The cotton and silk teabags were the original types of teabags that have been used in decades since the 1900’s and now are mostly replaced by paper or thermoplastic teabags.

Tea in Italy 1 web

English Breakfast cotton muslin teabag

The tea brews instantly since the cotton muslin is very open and allows excellent tea infusion.

Quick tea infusion with the open cotton mesh

Quick tea infusion with the open cotton mesh

This tea brewing efficiency is one of the best I have experienced. After removing the teabag several pieces of lint from the cotton teabag were floating on the surface of the tea. The lint was removed with a teaspoon.

Cotton teabag after brewing

Cotton teabag after brewing

It was an interesting experience to come back to the origins of the teabags. The tea was very good on taste and made a bright moment on a rainy winter afternoon in Vicenza.

A Chrysanthemum Herbal Tea Blend. What is inside.

Herbal tea blends are very popular in China, Taiwan and Hong Kong. The packages are usually transparent to observe the components and may contain ten or more small packages inside. These blends may or not contain tea. Seeds, fruits, leaves, flowers and rock sugar are very common. The packages are very attractive, colorful and are for short term storage; the tea blends must be used freshly for the best flavor and aroma. The teas can be enjoyed hot or cold.

Nice herbal tea package from China. On the bottom right it shows one of the small transparent package

Nice herbal tea package from China. On the bottom right it shows one of the small transparent package. The tea is called Chrysanthemum Tea, but it is a blend

The use of rock sugar (solid sugar) has the advantage of the slow dissolution; on the beginning the tea is not so sweet and will get sweeter as is being enjoyed. When refills of water are made the rock sugar continues to dissolve and tea continues to be sweet for longer time.This eliminates the need of keep adding sugar in each refill. The color of the rock sugar varies from transparent to dark brown, depending on the amount of refining.

Chrysanthemum tea blend. The Chrysanthemum flower is  on the top left, clockwise two fruits, seven goji berries, rock sugar on the bottom and green tea leaves on the left

Chrysanthemum tea blend. The Chrysanthemum flower is on the top left, clockwise two fruits, seven goji berries, rock sugar on the bottom and green tea leaves on the left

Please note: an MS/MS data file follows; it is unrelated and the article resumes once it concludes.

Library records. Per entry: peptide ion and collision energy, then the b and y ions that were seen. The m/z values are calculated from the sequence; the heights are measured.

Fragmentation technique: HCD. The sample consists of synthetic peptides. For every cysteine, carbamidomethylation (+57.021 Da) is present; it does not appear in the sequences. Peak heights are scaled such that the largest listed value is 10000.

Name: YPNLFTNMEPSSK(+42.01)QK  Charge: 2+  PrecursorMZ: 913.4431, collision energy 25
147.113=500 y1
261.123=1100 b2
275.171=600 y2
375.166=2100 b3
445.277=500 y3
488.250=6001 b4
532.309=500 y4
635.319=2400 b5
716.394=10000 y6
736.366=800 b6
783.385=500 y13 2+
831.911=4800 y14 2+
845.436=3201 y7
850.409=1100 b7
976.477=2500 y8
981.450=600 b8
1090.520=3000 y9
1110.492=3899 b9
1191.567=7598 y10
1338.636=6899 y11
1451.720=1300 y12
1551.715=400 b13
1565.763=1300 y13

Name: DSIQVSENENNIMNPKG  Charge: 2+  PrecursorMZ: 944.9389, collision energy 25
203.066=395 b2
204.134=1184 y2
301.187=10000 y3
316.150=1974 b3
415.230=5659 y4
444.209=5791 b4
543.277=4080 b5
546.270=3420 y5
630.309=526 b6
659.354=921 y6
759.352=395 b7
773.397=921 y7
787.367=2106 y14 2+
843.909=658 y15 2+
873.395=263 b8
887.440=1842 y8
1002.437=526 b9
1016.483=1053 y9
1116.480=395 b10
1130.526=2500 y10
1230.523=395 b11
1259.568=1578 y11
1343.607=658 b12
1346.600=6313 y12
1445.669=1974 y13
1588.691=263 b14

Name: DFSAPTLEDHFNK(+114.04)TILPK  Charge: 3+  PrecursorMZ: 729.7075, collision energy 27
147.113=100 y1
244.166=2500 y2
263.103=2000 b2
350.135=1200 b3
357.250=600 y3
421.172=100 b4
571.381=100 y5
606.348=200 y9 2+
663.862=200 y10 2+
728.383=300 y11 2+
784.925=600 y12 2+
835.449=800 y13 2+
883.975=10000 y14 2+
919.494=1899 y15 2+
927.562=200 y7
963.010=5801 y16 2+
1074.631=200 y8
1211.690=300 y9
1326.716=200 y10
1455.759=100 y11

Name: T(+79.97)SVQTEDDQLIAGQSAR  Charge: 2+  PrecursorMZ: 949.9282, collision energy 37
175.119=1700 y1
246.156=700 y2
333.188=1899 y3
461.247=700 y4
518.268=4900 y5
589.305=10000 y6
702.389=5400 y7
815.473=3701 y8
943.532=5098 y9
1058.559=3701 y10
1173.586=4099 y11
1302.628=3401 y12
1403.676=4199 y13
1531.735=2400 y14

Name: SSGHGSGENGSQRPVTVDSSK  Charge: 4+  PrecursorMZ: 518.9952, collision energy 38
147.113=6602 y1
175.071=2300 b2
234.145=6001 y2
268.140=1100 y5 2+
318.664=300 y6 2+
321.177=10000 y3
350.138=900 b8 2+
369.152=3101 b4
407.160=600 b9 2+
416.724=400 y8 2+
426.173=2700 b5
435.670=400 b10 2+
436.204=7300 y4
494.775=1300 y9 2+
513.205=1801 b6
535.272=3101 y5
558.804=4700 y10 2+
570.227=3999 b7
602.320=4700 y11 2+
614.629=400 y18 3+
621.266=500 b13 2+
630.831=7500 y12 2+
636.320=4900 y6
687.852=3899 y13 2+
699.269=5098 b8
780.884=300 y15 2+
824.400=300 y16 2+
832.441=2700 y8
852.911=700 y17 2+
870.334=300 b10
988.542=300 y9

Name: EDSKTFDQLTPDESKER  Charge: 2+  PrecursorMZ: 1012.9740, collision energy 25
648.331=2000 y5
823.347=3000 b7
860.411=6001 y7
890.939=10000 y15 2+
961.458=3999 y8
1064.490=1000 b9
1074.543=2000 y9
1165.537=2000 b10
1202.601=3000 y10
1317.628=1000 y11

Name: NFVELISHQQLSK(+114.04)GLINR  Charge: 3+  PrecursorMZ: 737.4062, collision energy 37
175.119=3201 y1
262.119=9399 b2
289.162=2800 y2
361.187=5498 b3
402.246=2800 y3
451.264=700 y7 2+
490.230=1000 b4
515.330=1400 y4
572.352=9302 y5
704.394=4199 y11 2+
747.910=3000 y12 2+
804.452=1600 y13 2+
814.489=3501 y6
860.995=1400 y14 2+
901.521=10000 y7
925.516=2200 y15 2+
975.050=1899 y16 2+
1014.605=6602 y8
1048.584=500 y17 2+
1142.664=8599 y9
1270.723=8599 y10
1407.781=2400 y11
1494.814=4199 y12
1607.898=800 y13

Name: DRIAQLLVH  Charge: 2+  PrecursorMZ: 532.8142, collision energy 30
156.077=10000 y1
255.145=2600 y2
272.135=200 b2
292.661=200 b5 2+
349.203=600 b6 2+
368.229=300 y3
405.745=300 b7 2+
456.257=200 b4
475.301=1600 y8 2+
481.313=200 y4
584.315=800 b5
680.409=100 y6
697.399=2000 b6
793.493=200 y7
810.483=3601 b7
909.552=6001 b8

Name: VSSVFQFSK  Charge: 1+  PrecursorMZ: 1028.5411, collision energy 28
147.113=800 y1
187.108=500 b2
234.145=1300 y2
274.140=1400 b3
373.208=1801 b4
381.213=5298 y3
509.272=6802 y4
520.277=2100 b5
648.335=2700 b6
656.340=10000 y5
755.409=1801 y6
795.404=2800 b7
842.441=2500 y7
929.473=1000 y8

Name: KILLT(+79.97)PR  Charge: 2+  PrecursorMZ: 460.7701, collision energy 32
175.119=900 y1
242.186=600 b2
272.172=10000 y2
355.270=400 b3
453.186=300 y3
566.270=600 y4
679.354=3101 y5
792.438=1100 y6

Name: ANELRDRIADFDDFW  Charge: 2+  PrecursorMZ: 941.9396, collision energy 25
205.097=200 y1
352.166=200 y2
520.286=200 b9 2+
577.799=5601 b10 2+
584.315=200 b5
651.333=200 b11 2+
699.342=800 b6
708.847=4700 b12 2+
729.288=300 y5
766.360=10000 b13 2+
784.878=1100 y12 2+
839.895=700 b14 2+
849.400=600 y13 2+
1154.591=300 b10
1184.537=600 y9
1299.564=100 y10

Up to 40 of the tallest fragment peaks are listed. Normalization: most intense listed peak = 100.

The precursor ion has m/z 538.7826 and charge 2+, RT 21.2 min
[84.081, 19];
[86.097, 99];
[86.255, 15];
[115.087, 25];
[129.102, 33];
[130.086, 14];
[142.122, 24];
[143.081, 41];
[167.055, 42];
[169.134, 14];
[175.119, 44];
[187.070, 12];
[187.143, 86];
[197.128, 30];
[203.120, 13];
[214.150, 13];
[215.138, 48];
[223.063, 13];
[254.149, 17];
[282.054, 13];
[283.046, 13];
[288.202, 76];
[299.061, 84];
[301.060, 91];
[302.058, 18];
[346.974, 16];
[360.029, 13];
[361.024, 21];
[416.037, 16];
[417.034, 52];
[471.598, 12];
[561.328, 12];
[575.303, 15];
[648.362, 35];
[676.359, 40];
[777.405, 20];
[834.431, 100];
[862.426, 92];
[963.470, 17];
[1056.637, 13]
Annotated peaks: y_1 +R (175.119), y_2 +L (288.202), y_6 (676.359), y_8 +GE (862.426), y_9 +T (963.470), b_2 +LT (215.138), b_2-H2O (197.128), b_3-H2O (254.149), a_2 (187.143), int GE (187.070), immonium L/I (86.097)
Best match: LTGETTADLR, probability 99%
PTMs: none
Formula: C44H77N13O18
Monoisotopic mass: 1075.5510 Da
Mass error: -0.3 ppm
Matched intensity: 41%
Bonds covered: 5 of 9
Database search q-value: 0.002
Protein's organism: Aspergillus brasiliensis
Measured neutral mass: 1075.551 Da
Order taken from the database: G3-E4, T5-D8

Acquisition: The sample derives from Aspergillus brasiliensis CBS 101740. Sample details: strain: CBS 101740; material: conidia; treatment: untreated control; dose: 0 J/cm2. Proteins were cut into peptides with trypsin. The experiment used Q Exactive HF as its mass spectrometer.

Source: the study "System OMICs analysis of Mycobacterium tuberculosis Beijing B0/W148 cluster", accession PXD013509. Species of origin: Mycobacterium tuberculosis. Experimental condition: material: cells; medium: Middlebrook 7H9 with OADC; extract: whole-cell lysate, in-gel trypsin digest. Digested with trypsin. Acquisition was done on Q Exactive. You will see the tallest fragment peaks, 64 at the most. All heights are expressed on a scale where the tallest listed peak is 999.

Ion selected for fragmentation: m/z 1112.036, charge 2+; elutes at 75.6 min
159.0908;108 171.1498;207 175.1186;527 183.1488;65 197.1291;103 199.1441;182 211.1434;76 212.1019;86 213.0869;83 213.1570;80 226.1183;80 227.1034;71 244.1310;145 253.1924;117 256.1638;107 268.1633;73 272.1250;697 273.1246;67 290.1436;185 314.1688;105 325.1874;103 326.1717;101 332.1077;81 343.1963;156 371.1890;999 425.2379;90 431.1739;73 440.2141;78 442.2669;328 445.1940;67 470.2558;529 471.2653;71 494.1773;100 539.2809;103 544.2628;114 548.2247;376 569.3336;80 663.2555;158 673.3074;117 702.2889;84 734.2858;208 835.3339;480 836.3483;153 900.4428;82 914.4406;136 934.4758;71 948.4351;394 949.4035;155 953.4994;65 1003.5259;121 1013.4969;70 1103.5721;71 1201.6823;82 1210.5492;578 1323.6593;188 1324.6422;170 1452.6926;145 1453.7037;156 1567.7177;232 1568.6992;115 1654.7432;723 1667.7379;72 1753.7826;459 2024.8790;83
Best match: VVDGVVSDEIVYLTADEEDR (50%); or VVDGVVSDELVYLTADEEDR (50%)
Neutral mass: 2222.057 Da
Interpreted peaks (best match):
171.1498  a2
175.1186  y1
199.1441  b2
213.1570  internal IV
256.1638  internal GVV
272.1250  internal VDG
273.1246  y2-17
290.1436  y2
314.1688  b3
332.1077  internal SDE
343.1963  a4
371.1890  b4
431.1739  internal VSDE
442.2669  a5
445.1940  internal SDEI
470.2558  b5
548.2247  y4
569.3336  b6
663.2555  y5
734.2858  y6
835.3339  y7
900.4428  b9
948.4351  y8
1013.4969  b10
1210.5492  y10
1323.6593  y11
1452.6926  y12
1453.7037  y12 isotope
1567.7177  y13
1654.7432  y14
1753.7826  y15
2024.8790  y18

The two Oolong cups: Man and Woman – Creativity on the answer

When I lived in China was fascinated with the beauty of the tea cups, particularly the Oolong cups. Tiny, elegant and nicely crafted. The typical setup is one tall cup and one small cup in a little tray. I was always asking to my Chinese friend: why the two cups? why the two cups? My friend would not answer me. After going to more tea shops my friend one day said: the tall cup is for the man and the short cup for the woman. OK, interesting story.

Two-Teacups-8

Two Oolong cups: on the left the drinking cup and on the right the scent cup. Both are in a small ceramic tray.

Later I was able to go to a tea shop in Macau and had the Oolong Gongfu tea ceremony, where I learned that the tall cup is the scent (or sniffing) cup and the small cup is the drinking cup. With time I understood that my Chinese friend didn’t want to loose face by saying “I don’t know” and used his creativity to give an answer. It is like saying: “a wrong answer is better than no answer”.

Two-Oolong-Cups-2-composite-1.3

On the left the scent cup is filled with tea. The drinking cup is put on the top of the sniffing cup and inverted (picture on the right).

Now the scent cup is removed from the drinking cup (left) and we can sniff the cup to enjoy the tea aroma. On the right the drinking cup is full of tea to be appreciated. Enjoy the tea!

Now the scent cup is removed from the drinking cup (left) and we can sniff the cup to enjoy the tea aroma. On the right the drinking cup is full of tea to be appreciated. Enjoy the tea!

Lavender (Lavandula) Tea

The lavender, also called Lavandula tea is a very fragrant and aromatic tea, made with lavender flowers. It is usually mixed with green, black or other herbal teas. As the tea is prepared by adding the boiling water to the flowers a nice fragrance can be perceived in the whole room; it is one of the most fragrant teas. One or two teaspoons per cup of boiling water are sufficient to prepare a tea.

Lavender-dry-flowers-web-2

The dried fragrant lavender flowers have the characteristic pink-violet color, which is also called lavender color